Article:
By Kacey Fitzpatrick
What happens to all that salt? Image courtesy of Maryland State Highway Administration
Have you ever had a question about something you saw and wished you had an expert you could ask? This happens to me all the time, so I decided to take advantage of working at EPA and start a new blog series called ‘Ask an EPA Scientist.’
I’m kicking off the series with a question that’s been on my mind recently.
Walking in a winter wonderland can be magical – but what about driving in one? Not so great. As I was driving (very slowly) through a snowstorm last week, I started wondering: What happens to all that road salt after the snow melts? Is it bad for the environment?
To find out, I asked EPA ecologist Paul Mayer, Ph.D. who conducts research on riparian zones and stream restoration. He and two Agency colleagues recently published a paper (Cooper et al. 2014) looking at the effects of road salt on a local stream.
Below is what he told me.
EPA Ecologist Paul Mayer, Ph.D. at a stream restoration research site.
Paul Mayer: Road salts are an important tool for making roads safer during ice and snowstorms. Every winter about 22 million tons of road salt and other de-icers are used nationwide. Some washes from roadways into nearby bodies of water. This is a growing concern for the health of our urban watersheds because it can affect water quality and aquatic organisms.
I’ve been part of a study collecting surface and ground water data in Minebank Run, an urban stream in Maryland, since November 2001. We found that salt levels (chloride and sodium) there are chronically elevated throughout the year.
Road salts can accumulate and persist in our waterways, often even into the summer months. We found that the levels are significantly higher downstream of a major nearby road (I-695 beltway), suggesting that this roadway is a significant source of salts in the watershed.
This is a concern for Minebank Run because such salinization may reduce the benefits of restoration work that has been done, limiting the benefits the stream provides the local community and across the watershed. Increased salinity in freshwater systems can also damage or kill vegetation. Other research has indicated that road salts represent a risk to the safety of drinking water sources in the Baltimore area and elsewhere (Kaushal et al. 2005).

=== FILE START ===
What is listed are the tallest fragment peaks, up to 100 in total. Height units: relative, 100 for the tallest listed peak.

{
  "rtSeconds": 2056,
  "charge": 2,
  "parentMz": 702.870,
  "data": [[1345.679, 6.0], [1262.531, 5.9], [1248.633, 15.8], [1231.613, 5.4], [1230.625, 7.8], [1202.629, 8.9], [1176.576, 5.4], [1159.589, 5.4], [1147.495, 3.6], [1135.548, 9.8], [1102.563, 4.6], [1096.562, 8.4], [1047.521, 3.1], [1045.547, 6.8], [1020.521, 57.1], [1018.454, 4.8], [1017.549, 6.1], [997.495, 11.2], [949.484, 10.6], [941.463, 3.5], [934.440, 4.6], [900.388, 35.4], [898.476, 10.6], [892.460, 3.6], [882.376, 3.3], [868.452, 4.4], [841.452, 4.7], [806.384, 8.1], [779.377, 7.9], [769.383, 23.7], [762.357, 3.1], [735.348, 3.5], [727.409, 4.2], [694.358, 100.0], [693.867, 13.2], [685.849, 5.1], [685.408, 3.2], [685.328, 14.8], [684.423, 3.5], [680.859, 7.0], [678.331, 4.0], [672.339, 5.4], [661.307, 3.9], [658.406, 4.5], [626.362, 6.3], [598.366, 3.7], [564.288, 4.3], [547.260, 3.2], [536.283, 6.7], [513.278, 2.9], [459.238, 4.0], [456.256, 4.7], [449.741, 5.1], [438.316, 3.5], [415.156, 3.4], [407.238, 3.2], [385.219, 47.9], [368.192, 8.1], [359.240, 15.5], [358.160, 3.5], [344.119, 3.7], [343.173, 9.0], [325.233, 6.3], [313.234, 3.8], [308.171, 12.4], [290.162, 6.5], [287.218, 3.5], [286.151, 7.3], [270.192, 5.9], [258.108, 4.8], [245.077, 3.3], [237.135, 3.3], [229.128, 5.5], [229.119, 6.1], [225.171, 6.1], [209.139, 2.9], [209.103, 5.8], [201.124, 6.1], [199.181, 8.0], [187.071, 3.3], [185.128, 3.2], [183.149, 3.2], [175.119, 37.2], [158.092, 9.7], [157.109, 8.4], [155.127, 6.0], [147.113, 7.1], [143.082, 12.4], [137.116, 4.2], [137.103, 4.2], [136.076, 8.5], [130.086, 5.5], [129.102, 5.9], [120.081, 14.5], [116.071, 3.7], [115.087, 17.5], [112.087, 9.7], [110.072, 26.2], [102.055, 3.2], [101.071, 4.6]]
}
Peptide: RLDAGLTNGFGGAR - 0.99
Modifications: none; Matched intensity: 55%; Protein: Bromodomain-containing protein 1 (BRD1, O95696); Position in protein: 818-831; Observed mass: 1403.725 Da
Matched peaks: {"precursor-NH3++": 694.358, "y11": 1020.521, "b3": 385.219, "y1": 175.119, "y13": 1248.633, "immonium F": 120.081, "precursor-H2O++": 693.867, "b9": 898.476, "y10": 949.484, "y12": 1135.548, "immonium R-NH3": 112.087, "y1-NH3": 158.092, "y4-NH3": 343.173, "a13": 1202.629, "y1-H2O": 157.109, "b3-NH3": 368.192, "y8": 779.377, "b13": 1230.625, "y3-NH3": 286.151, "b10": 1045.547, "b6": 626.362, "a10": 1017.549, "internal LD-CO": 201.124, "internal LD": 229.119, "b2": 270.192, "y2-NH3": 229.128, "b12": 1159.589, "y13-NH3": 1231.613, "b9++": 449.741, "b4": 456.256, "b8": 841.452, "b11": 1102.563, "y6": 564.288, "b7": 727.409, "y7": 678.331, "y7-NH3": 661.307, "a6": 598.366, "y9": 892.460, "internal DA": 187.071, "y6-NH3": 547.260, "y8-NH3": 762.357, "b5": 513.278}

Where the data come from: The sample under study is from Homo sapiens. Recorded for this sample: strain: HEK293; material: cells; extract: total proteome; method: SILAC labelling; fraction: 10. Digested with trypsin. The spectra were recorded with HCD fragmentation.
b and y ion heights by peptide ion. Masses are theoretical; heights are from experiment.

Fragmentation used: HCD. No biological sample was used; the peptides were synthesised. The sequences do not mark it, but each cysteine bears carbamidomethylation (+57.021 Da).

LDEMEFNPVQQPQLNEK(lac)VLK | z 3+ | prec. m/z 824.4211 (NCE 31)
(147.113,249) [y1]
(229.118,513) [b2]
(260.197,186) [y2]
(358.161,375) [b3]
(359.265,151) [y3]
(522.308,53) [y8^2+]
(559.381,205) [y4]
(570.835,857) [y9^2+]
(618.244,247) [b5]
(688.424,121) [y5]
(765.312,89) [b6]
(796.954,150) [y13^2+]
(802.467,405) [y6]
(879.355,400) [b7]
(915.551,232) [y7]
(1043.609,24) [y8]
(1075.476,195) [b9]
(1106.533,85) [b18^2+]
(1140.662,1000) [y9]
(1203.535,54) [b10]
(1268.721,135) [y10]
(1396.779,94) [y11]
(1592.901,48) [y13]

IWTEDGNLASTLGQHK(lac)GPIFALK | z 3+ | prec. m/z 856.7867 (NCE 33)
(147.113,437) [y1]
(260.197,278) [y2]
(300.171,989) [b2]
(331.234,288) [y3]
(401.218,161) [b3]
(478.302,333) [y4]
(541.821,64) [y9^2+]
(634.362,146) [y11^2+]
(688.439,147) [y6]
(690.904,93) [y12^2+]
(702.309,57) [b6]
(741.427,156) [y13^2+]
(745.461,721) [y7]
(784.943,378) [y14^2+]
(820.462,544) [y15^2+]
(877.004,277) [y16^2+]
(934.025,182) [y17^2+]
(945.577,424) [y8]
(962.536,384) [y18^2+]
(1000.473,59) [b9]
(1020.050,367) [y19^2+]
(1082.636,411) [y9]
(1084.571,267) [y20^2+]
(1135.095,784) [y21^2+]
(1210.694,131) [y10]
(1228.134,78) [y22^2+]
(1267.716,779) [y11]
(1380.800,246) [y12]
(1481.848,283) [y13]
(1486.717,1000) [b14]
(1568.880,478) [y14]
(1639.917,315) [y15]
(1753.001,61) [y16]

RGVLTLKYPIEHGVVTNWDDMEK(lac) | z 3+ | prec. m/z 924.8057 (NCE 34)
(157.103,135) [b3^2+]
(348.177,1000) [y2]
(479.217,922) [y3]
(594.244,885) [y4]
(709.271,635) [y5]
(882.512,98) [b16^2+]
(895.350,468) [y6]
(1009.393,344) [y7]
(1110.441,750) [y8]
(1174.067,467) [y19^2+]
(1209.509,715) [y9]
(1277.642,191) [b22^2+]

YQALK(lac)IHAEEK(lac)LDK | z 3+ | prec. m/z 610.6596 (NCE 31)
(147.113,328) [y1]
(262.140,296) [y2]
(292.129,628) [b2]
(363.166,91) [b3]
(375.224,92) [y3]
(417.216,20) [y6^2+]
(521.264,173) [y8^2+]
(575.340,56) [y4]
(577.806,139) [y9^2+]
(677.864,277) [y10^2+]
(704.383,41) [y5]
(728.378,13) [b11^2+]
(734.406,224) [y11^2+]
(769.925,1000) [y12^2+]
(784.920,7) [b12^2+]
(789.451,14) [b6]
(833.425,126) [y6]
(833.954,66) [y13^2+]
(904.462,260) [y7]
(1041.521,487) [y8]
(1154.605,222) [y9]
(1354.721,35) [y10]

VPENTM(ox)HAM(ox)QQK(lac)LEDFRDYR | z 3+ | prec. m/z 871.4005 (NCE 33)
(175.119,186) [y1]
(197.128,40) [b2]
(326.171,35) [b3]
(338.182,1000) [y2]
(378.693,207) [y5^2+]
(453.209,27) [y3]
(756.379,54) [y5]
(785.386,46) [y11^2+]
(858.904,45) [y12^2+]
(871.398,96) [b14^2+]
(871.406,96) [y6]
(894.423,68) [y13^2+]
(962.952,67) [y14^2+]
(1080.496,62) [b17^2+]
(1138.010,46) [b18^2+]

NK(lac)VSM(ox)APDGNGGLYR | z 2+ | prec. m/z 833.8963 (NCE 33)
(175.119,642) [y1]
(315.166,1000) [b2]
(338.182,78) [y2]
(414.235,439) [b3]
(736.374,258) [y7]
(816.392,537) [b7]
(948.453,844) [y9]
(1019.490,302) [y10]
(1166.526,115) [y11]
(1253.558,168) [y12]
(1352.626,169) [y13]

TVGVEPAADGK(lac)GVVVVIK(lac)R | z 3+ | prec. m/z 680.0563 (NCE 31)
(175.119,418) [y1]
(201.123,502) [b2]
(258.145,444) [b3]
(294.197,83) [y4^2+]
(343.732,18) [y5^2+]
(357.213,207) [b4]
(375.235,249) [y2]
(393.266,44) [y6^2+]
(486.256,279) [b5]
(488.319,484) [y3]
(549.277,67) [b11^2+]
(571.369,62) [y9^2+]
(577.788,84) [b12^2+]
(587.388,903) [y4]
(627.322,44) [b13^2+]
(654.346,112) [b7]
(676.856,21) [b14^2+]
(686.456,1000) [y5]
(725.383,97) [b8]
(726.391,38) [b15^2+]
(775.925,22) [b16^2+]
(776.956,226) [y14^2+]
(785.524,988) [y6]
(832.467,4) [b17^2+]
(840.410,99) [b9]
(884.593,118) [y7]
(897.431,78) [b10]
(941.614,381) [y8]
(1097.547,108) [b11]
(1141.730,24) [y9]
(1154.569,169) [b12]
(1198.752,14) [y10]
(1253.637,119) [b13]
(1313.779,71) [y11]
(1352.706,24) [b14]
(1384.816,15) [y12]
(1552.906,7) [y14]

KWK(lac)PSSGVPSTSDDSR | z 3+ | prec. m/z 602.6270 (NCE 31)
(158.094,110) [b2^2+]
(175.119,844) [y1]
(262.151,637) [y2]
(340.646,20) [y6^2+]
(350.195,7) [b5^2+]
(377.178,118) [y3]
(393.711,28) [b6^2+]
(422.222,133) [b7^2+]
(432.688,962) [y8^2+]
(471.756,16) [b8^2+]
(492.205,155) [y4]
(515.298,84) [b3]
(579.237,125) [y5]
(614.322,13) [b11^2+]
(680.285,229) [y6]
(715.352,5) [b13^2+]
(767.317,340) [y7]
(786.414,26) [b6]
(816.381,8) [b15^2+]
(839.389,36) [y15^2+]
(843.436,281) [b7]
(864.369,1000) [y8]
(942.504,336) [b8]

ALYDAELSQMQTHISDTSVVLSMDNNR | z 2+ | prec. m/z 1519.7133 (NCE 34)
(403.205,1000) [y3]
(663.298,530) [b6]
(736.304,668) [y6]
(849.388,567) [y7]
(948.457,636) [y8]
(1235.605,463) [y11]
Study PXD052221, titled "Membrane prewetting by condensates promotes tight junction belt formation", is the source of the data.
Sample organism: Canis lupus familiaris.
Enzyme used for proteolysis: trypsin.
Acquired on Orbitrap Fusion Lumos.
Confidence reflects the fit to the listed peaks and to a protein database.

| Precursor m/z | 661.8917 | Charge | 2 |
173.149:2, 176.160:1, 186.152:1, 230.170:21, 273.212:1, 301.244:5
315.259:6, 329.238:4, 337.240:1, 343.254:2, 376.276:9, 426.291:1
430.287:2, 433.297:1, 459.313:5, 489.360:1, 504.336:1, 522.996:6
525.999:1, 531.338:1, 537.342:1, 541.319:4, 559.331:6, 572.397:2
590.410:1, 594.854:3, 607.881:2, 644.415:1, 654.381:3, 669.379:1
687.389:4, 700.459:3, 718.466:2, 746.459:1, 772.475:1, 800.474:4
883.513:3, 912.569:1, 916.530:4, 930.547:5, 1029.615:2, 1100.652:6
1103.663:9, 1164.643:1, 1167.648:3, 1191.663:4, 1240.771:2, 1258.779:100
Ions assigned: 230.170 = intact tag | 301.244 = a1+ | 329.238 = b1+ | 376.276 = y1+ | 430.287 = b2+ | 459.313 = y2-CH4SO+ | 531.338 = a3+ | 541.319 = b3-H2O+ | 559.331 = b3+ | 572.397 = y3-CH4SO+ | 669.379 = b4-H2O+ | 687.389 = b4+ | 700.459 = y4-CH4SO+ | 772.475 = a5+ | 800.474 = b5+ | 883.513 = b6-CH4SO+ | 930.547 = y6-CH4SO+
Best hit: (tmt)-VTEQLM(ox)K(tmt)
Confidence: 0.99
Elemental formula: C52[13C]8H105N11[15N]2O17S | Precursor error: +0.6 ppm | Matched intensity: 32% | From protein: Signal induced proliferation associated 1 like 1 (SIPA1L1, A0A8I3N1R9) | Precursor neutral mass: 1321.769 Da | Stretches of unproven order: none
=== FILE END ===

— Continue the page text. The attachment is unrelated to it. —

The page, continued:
The implication of our research and others’ is that stream ecosystems in areas where road salts are routinely applied are at risk of environmental damage and that human health may also be at risk if water supplies are affected.
Kacey: I’m glad I asked! I also found some additional information that includes what we can do to reduce the impact of road salt:
Ask an EPA Scientist!
Do you have your own environmental science questions you’d like to see featured on our blog? Please email them to Fitzpatrick.firstname.lastname@example.org, post them in the comments section below, or tweet them to @EPAresearch using #EnvSciQ. We’ll pick as many as we can to pass along to our scientists, get them answered, and share the Q&A here on this blog. Stay tuned!
About the Author: Curious science writer Kacey Fitzpatrick is a student contractor working with EPA’s Science Communication team, and a frequent contributor to It All Starts with Science.
Cooper, CA, PM Mayer, BR Faulkner. 2014. Effects of road salts on groundwater and surface water dynamics of sodium and chloride in an urban restored stream. Biogeochemistry 121:149-166. DOI: 10.1007/s10533-014-9968-z (Accessed at http://link.springer.com/article/10.1007%2Fs10533-014-9968-z)
Kaushal, et al. 2005. Increased salinization of fresh water in the northeastern United States. PNAS 102:13517-13520. (Accessed at http://www.pnas.org/content/102/38/13517.abstract.)